WASHINGTON (DTN) -- Nearby delivery oil futures on the New York Mercantile Exchange and Brent crude on the Intercontinental Exchange moved lower in early trade Monday, with the international crude benchmark falling 1% as traders monitor the beginning of formal discussions at this week's OPEC+ meeting this week, with preliminary talks failing to yield an early agreement on extending current production cuts into the first quarter of next year.
This weekend's meeting among ministers of the OPEC+ alliance revealed a split among key members to the agreement on production levels for early 2021. Although the outlook of discussions remains favorable for an extension, Russia and Kazakhstan have reportedly backed the position to ease curbs by 2 million barrels per day (bpd) beginning on Jan. 1, 2021, from the current 7.7 million bpd in accordance with original schedule of the agreement, a position opposed by Saudi Arabia and Kuwait.
Oil traders have priced in an extension of the current OPEC+ agreement for weeks, and any deviation from those expectations would be seen as a bearish development for global oil prices, with the increase in supply coming at a time of weak demand exacerbated by tightening quarantine restrictions across major economies.
On Friday, the United States reported an all-time high number of new COVID-19 infections at 200,000, with both caseload and hospitalizations forecasted to continue higher following Thanksgiving holiday. Los Angeles became the first U.S. city to issue "stay-at-home" order since the lifting of the nationwide lockdown six months ago.
"We are in the middle of steep slope. States will have to do the kinds of restrictions to relieve the stress from the hospital capacity locally," said Dr. Anthony Fauci on Sunday.
In the European Union, there have been encouraging signs of easing lockdowns imposed in early October, but politicians seem to move cautiously, with Germany -- the bloc's largest economy, extending its partial lockdown until Dec. 20.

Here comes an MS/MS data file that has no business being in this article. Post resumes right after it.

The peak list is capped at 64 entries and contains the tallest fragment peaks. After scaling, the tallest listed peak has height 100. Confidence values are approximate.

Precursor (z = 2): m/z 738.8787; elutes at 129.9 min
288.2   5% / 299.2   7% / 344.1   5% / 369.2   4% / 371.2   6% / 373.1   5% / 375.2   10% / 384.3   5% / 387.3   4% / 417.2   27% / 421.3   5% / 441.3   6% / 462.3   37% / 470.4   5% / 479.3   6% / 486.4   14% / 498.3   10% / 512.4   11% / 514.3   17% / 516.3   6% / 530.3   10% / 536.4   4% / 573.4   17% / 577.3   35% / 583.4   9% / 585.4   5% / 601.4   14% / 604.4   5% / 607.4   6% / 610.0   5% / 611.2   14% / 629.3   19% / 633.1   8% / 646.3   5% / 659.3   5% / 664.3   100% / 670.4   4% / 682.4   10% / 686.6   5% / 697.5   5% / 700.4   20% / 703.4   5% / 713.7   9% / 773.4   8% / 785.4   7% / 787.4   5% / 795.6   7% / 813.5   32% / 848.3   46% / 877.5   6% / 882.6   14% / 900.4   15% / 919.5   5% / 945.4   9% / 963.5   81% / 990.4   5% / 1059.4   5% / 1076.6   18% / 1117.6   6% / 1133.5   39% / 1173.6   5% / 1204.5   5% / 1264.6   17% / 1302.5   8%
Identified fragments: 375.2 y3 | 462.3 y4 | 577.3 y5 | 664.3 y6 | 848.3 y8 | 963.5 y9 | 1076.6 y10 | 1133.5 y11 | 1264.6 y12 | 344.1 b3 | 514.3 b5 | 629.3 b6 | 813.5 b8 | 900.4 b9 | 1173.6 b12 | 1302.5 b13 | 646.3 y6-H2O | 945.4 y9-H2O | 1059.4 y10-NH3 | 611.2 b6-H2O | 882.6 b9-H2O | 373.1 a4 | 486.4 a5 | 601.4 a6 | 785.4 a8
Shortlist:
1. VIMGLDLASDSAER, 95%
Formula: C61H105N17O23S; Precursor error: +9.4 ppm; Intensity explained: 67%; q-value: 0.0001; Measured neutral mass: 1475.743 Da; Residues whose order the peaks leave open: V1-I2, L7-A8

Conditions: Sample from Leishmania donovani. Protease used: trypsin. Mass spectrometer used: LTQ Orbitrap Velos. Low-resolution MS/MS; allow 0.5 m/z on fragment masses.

Even still, oil prices remain supported by the flow of positive vaccine news, with initial vaccinations in the Western Hemisphere now expected to begin as early Dec. 7.
Goldman Sachs economists forecast a large number of people in developed countries would be vaccinated by the middle of next year, reaching 70% by the fall 2021. The United Kingdom is projected to vaccinate about 50% of its population by March, while the United States and Canada are seen reaching that level by April. The European Union, Australia and Japan are likely to reach a 50% vaccination rate by May.
"Our baseline forecast that widespread immunization should drive a sharp pick up in global growth starting in the second quarter," said Goldman Sachs in an investment note.
At the beginning of the last trading session of November, U.S. crude benchmark for January delivery traded just above $45 per barrel (bbl), while on track for more than 20% advance this month. ICE January Brent futures eased 50 cents to trade near $47.60 bbl ahead of contract expiration. NYMEX December ULSD futures fell nearly 2 cents to $1.3610 gallon and the December RBOB contract traded near $1.2639 gallon, down 1.83 cents early Monday, with both December products contracts to expire Monday afternoon.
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